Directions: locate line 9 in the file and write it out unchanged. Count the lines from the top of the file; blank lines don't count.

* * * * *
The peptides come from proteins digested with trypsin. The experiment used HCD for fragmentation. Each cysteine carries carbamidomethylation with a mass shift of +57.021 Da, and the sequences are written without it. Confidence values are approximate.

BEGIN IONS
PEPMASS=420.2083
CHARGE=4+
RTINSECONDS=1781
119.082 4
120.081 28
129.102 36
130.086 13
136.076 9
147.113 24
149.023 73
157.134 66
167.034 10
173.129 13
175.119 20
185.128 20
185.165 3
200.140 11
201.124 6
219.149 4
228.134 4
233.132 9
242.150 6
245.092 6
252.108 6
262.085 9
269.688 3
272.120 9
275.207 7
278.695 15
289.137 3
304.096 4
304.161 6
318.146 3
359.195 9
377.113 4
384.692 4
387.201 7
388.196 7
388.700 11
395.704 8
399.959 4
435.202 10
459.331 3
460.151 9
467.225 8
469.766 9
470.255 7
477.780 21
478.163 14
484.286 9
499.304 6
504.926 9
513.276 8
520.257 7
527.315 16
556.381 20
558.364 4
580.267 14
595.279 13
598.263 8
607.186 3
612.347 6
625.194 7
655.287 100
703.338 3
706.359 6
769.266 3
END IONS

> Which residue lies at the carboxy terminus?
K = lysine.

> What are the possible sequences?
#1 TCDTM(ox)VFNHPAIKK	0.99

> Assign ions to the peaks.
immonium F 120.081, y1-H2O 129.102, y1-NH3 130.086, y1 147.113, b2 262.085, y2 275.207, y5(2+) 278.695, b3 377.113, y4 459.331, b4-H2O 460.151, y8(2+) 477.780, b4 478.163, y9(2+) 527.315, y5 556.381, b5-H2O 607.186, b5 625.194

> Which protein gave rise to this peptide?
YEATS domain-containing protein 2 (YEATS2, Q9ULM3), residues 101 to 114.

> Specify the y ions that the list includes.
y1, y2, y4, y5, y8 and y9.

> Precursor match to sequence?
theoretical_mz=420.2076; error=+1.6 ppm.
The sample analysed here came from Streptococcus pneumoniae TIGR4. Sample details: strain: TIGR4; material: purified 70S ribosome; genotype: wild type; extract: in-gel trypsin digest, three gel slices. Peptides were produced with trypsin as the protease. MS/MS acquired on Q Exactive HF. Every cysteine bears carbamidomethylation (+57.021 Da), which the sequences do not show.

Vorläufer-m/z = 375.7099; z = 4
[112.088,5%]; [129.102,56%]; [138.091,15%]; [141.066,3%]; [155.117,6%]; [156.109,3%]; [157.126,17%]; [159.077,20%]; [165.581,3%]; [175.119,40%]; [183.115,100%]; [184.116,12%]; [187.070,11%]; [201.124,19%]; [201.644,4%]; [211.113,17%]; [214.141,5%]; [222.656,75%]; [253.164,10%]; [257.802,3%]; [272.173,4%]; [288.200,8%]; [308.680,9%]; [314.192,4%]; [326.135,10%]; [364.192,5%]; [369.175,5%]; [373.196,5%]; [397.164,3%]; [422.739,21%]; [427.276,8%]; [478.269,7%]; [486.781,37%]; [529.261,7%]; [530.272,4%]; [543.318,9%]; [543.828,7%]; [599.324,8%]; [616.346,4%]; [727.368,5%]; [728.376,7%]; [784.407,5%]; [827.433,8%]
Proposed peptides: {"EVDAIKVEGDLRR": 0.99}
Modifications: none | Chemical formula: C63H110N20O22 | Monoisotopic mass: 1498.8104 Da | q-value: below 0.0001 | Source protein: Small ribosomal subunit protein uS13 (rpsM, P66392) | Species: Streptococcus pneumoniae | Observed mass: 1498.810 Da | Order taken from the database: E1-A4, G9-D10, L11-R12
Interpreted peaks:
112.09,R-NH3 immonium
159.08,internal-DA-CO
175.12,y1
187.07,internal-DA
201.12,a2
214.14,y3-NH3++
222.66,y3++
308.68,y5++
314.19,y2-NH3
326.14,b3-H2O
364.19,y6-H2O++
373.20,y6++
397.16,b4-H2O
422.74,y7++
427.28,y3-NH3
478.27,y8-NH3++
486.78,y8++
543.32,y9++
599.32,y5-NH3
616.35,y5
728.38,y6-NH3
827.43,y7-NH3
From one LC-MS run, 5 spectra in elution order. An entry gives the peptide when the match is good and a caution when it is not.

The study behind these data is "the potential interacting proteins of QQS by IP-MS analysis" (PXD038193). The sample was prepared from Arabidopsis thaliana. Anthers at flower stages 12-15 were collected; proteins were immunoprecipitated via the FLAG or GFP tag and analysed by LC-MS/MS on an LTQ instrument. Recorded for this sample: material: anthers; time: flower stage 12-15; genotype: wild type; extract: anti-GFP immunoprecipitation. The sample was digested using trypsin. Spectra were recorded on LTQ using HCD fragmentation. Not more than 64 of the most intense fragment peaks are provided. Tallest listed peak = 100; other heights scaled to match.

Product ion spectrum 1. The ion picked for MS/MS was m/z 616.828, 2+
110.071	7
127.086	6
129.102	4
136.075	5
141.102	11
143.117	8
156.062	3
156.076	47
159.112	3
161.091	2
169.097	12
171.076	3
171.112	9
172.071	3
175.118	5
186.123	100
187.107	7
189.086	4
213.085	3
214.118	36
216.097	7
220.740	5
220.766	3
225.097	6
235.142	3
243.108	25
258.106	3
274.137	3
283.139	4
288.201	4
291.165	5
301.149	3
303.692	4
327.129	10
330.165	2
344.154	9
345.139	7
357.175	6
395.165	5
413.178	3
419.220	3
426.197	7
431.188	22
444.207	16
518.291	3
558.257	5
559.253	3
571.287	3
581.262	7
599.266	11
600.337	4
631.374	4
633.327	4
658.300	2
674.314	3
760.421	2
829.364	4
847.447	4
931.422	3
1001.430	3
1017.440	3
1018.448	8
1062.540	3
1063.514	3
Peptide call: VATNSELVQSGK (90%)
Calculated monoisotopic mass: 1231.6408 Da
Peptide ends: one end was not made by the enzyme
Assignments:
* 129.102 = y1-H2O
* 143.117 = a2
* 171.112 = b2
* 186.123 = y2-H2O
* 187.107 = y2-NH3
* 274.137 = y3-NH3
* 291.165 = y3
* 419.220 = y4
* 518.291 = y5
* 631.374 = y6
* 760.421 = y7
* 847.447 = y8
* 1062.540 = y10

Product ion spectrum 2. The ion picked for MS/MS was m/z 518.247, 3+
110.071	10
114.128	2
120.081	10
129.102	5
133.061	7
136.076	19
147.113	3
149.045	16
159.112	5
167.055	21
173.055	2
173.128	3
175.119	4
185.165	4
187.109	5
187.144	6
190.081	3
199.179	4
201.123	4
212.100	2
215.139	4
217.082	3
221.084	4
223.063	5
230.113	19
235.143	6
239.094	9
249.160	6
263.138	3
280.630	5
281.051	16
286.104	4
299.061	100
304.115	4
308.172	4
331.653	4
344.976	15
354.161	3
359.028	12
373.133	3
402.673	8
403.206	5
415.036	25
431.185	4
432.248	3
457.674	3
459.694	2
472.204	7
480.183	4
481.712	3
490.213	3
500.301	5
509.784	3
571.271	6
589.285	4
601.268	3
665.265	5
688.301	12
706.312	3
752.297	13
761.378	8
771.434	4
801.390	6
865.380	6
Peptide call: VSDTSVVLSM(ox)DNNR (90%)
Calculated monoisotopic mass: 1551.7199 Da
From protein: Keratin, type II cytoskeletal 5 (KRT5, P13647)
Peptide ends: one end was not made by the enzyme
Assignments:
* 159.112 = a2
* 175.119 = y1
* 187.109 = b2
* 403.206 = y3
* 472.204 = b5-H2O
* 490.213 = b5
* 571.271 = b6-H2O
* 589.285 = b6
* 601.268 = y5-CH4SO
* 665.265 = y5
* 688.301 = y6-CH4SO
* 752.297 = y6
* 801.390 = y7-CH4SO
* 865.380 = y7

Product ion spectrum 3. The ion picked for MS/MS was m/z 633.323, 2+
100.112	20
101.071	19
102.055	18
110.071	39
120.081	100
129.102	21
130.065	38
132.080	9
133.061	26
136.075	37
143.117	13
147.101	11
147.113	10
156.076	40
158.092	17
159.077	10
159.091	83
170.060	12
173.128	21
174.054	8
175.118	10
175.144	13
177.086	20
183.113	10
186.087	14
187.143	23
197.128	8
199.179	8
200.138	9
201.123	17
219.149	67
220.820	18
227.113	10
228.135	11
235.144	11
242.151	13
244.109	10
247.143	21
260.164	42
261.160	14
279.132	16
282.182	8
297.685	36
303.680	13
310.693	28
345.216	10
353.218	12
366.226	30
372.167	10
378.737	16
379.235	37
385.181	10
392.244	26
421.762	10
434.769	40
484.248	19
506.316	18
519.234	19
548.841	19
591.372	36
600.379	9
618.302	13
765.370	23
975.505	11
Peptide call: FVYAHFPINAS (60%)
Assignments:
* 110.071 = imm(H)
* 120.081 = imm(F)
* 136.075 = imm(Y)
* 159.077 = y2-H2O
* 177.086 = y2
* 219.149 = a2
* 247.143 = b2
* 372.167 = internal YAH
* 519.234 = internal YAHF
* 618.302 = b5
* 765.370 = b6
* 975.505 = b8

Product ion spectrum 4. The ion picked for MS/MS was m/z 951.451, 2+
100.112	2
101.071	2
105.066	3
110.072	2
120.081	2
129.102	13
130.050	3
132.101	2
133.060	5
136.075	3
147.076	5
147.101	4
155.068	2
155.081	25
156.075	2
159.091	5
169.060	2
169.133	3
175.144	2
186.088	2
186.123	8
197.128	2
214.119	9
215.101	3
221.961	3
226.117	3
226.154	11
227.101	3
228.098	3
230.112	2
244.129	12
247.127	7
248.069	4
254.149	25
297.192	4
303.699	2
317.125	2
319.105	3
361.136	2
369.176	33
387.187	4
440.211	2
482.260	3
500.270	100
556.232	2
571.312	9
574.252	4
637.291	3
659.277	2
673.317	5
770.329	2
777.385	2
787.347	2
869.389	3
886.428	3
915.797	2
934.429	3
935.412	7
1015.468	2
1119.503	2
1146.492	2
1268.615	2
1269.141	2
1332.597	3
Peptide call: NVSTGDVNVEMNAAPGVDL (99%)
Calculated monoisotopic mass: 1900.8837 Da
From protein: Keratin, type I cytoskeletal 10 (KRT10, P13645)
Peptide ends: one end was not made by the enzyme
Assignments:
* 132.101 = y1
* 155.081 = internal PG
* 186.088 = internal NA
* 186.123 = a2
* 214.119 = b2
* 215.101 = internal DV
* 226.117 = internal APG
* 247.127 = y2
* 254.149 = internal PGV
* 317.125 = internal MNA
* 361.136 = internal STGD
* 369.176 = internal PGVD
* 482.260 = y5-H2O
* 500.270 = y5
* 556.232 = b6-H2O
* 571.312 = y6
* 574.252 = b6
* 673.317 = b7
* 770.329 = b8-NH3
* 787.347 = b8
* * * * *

130.086 13